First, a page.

Let’s talk for a minute about what boundaries might look like during the holidays.

  • Not volunteering to make the cookies for the holiday party at your kids’ school OR volunteering to pick them up from a local bakery or grocery store.
  • Choosing to decorate the inside of your house instead of both the inside and the outside.
  • Taking a year off from the company’s secret Santa.
  • Spending a quiet New Year’s Eve with your partner or family instead of hosting the party for everyone else.
  • Having a pre-determined time to leave the family Christmas gathering. 
  • Determining a set amount for you and your partner to spend on each other’s gifts.
  • Passing out programs for the Christmas program instead of participating in the program itself.
  • Scheduling time for yourself every day.
  • Delegating responsibilities to members of your family.
  • Saying no.

For me, one of my biggest struggles as someone with codependence issues was the fear of letting my friends and family down, especially during the Christmas season. I finally realized that even though I was present at all of these things and doing all these things, I was only half-committed to all of them.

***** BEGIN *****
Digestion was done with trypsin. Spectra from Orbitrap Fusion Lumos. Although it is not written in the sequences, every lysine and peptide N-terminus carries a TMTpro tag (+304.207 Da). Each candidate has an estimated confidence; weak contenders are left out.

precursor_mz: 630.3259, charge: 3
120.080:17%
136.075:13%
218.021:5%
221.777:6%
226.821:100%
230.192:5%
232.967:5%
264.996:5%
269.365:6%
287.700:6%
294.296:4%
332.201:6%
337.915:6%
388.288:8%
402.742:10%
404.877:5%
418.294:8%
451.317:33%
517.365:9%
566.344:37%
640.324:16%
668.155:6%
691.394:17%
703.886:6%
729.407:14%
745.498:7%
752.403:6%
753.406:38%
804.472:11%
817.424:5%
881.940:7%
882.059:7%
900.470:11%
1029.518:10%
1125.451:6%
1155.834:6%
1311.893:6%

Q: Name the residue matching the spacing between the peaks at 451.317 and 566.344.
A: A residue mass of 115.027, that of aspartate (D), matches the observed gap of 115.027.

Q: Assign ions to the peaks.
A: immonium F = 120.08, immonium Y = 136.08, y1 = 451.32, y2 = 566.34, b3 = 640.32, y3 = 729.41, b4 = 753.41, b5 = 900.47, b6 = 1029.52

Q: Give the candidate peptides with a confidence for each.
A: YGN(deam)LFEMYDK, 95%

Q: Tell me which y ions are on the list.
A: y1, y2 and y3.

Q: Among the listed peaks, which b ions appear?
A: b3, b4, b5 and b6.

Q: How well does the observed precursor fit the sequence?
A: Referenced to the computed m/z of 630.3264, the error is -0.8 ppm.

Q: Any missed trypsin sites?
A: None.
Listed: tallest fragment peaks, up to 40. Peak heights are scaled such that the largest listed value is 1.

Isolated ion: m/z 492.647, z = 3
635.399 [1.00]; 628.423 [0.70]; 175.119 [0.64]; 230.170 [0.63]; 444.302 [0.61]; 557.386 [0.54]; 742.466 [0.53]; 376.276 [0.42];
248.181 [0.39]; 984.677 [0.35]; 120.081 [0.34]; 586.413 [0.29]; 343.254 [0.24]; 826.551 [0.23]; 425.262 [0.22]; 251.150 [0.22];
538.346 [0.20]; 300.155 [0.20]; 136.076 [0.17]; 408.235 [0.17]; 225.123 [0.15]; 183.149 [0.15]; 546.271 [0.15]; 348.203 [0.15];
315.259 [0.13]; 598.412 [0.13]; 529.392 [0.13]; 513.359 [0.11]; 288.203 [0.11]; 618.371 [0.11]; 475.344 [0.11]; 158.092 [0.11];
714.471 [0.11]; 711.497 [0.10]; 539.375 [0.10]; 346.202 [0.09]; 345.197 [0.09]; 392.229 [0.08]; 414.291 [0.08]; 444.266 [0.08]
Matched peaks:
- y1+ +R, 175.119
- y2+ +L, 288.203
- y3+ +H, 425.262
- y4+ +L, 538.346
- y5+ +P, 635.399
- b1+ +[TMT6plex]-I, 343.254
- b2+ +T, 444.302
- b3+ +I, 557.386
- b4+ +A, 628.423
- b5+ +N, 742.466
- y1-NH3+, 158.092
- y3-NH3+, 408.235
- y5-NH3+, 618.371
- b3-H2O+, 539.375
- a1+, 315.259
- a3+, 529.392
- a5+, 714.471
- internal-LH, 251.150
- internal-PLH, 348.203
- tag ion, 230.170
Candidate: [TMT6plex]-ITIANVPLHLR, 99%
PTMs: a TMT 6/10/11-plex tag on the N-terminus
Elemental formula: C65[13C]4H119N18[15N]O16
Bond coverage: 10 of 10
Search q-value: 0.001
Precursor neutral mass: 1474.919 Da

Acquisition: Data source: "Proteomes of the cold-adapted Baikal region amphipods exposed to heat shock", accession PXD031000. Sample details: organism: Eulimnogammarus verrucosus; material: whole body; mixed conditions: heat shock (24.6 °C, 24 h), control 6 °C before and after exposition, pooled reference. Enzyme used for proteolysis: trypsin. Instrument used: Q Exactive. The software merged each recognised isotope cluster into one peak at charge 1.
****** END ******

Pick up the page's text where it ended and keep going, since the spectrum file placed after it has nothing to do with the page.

I was doing everything and nothing well.

When it comes to setting boundaries for the Christmas Season, I would encourage you to take the time to sit down with your partner and/or your family and truly determine what your priorities are–as an individual, a couple, and a family.

You might be surprised what your partner and family see as important priorities as opposed to what you have always believed. I was.

Once you have your priorities set, plan accordingly!

And, actually enjoy the season!

Quietly drinking hot cocoa

Christmas and Self-Care